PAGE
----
MEET SUSAN CARPENTER MCMILLAN
LA CRESCENTA -- While rushing around her campaign office looking for a
cigarette, Susan Carpenter McMillan is excitedly talking about a women’s
meeting she attended.
A few minutes later, the Republican 44th Assembly District candidate
sits calmly talking about her parents, Charles, a land developer, and
Emma McMillan, and growing up in Glendale.
“I was kind of raised to be the prim and proper Anglo girl and I was
kind of a rebel,” Carpenter McMillan says.
Further talk about her childhood brings out her sense of
As she tells of being repeatedly molested as a child by a teen boy her
parents had invited into their home through a program for inner-city
young people, Carpenter McMillan speaks with a confident voice.
“People will say, ‘What makes you a strong woman?’ I say, ‘Surviving
“Most women from my generation don’t want to talk about [abuse],” she
says firmly, almost shouting.
Though long silent about her sexual abuse, Carpenter McMillan, 51,
began finding her voice years ago and has since been making it heard.
Since then, she and seven other women in the mid-1980s founded the
Women’s Coalition, a privately funded, nonprofit public relations group,
Carpenter McMillan has gained national notoriety through her work as an
advocate for victims, some well-known.
She has battled to keep rapists and child molesters in prison and
played a major role in the 1996 passage of the state’s landmark chemical
castration law, which applies to twice-convicted sex offenders.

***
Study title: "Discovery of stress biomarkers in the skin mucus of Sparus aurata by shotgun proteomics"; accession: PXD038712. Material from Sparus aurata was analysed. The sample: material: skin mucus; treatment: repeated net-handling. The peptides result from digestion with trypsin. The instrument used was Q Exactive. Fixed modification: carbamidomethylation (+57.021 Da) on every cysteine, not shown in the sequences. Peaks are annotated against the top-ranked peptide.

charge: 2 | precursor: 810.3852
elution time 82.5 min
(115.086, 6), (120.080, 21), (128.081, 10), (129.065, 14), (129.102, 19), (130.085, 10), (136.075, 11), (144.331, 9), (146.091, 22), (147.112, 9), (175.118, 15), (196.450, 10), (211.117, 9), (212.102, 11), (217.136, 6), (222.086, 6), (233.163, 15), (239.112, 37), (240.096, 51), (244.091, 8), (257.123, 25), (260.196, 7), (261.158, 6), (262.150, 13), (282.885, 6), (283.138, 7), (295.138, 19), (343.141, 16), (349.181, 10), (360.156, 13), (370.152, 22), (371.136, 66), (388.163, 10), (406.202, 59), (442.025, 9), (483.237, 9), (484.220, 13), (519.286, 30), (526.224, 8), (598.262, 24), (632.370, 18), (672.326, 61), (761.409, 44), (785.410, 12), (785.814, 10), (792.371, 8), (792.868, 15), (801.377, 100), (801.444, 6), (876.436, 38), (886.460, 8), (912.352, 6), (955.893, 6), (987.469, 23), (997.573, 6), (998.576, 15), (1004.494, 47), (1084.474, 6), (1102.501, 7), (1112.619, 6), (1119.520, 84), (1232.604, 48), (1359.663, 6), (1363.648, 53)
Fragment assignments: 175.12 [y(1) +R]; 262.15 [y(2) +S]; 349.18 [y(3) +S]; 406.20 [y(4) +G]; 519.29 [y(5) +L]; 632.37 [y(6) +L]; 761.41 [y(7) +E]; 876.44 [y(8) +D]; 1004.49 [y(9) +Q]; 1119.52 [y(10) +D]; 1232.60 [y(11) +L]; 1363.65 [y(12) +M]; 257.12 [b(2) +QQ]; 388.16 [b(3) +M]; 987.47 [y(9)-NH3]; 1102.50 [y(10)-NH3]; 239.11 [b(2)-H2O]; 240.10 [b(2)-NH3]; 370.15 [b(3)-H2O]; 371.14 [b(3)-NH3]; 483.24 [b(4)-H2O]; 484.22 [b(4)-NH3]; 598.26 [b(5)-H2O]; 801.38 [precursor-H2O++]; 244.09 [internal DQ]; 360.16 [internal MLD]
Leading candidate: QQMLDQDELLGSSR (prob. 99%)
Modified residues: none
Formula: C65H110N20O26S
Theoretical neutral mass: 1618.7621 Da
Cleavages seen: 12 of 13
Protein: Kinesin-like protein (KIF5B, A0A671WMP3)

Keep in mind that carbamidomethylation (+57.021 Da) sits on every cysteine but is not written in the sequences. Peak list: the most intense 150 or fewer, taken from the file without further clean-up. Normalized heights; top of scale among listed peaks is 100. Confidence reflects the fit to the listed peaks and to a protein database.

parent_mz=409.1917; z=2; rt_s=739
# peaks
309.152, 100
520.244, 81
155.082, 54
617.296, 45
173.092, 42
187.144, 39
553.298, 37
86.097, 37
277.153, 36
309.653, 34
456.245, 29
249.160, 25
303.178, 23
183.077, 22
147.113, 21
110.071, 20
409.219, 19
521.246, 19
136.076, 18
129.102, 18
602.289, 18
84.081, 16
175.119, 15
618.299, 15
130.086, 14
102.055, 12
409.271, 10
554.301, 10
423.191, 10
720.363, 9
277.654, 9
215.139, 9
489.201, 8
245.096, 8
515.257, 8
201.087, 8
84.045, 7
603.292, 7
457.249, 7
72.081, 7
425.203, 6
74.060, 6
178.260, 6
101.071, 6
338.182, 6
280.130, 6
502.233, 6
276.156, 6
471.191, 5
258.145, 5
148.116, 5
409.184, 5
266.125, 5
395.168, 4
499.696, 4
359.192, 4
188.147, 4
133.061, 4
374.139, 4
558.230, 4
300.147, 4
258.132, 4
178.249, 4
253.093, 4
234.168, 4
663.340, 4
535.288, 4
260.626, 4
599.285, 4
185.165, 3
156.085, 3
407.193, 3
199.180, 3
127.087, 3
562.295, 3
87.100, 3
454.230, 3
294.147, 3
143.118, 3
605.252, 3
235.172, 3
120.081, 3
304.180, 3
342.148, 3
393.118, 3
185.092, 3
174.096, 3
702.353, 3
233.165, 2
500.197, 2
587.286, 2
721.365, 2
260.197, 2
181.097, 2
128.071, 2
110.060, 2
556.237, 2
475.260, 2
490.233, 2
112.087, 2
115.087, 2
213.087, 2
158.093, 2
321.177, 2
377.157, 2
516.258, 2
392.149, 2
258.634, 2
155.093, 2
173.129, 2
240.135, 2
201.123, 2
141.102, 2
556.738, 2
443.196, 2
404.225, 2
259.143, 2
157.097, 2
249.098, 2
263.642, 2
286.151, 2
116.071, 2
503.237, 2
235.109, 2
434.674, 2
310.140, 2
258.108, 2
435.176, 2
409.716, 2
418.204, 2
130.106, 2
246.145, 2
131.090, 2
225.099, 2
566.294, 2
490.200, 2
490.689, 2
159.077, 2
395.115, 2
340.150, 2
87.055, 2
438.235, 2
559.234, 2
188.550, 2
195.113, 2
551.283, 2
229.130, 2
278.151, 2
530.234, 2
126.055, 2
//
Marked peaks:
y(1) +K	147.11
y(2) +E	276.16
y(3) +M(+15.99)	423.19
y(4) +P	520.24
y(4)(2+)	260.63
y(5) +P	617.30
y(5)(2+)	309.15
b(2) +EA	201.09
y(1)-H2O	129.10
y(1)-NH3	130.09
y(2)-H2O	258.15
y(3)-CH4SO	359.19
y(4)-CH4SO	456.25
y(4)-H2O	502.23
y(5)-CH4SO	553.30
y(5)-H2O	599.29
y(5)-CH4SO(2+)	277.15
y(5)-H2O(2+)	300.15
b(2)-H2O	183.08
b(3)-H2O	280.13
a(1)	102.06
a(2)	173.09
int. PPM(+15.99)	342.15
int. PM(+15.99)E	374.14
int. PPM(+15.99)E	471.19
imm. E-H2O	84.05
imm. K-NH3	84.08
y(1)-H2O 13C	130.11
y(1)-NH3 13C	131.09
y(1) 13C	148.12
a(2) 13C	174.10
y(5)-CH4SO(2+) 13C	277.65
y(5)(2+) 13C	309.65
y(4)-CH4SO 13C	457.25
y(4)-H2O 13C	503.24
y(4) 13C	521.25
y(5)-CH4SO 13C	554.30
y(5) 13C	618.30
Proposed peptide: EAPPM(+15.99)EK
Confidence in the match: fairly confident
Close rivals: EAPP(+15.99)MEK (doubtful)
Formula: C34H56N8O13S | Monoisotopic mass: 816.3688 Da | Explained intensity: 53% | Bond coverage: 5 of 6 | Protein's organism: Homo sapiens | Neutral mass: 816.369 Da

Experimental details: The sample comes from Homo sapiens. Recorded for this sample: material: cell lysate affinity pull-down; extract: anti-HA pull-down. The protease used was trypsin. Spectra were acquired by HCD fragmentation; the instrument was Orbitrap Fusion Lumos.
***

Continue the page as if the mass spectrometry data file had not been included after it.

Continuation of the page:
As a spokeswoman for Paula Jones -- the woman who sued President
Clinton for alleged sexual harassment stemming from a 1991 incident in an Arkansas hotel room -- Carpenter McMillan became a national celebrity.
Working with victims, she said, is almost a necessity for her.
“It’s just something I have to do,” she said. “To this day, I am
always drawn to the underdog. That is my passion.”
After years as an advocate, dealing with everything from negotiation
to legislation, Carpenter McMillan feels running for office is a natural
“I’d always wanted to run,” she said.
Cameo McMillan, 22, is used to seeing her mom in the spotlight and
defends her from those who accuse Carpenter McMillan of chasing fame.
“She’s not an act,” Cameo said. “What you see is what you get.”
What you get, does get peoples’ attention.
Carpenter McMillan is outspoken and flamboyant, something perhaps left
over from her days as a theater arts major at USC.
She said she dropped out of USC before getting her bachelor’s degree
to marry Bill McMillan (from whom she is now seperated) in 1973 and help
put him through law school.
Though she calls herself a “full-fledged college dropout,” and claims
she would never let Cameo and her younger daughter, Tara, get away with
the same, Carpenter McMillan said she has no regrets.
“I’m doing everything that I would ever want to do,” she said.
THE MCMILLAN FILE
* NAME: Susan Carpenter McMillan, Republican candidate for the 44th
* AGE: 51.
* RESIDENCE: Pasadena.
* FAMILY: Carpenter McMillan has two daughters, Cameo, 22, and Tara,
* POLITICAL EXPERIENCE: Since the mid-1980s, Carpenter McMillan has
been serving as an advocate and a spokeswoman for victims through the
Women’s Coalition, an activist group she helped found.